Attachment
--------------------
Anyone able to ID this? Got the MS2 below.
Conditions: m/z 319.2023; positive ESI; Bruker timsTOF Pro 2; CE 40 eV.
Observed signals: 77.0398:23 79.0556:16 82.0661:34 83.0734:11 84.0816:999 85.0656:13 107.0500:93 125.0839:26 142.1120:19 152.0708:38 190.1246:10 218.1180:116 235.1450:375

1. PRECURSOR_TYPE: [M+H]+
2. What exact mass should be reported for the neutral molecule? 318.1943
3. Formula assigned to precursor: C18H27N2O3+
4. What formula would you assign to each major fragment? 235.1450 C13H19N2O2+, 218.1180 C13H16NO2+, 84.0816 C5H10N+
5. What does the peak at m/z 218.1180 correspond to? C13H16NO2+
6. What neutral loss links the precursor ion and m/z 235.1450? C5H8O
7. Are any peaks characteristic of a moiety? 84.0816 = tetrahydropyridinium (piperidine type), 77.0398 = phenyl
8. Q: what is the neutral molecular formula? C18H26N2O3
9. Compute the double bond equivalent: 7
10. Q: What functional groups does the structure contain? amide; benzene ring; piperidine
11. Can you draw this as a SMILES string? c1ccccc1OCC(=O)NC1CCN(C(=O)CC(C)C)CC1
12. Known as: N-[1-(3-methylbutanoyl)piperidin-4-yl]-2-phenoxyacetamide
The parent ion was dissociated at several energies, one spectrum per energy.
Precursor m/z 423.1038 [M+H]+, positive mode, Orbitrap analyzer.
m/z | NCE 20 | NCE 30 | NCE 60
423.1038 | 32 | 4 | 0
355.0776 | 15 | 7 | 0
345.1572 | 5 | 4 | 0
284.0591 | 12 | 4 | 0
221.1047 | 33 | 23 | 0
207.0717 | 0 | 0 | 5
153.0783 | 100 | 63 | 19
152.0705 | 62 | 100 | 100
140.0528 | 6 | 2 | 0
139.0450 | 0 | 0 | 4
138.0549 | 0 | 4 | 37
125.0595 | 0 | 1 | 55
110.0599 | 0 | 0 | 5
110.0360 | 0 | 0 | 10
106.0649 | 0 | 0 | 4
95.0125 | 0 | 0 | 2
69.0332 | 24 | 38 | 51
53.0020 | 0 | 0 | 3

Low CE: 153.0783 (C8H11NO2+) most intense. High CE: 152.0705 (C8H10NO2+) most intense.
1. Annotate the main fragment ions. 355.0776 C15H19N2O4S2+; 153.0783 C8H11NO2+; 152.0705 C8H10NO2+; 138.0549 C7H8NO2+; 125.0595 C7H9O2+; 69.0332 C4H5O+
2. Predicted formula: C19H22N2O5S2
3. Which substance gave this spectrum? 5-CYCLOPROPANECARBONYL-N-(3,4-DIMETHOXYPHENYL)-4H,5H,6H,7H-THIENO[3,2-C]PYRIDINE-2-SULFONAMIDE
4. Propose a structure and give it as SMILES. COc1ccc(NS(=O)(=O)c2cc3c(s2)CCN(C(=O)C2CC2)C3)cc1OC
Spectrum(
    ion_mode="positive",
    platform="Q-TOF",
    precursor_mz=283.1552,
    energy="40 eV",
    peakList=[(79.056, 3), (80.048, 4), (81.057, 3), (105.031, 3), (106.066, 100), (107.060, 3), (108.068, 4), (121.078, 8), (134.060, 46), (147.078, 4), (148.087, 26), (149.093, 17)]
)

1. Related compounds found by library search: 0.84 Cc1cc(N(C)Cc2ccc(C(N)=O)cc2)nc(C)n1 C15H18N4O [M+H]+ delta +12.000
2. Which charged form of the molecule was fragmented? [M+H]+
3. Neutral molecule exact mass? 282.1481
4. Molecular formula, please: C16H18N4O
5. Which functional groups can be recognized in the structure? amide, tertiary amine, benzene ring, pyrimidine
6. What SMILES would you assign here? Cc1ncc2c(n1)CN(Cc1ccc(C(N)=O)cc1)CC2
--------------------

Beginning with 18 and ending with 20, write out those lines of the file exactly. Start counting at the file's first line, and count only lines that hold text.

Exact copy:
m/z | NCE 20 | NCE 30 | NCE 60
423.1038 | 32 | 4 | 0
355.0776 | 15 | 7 | 0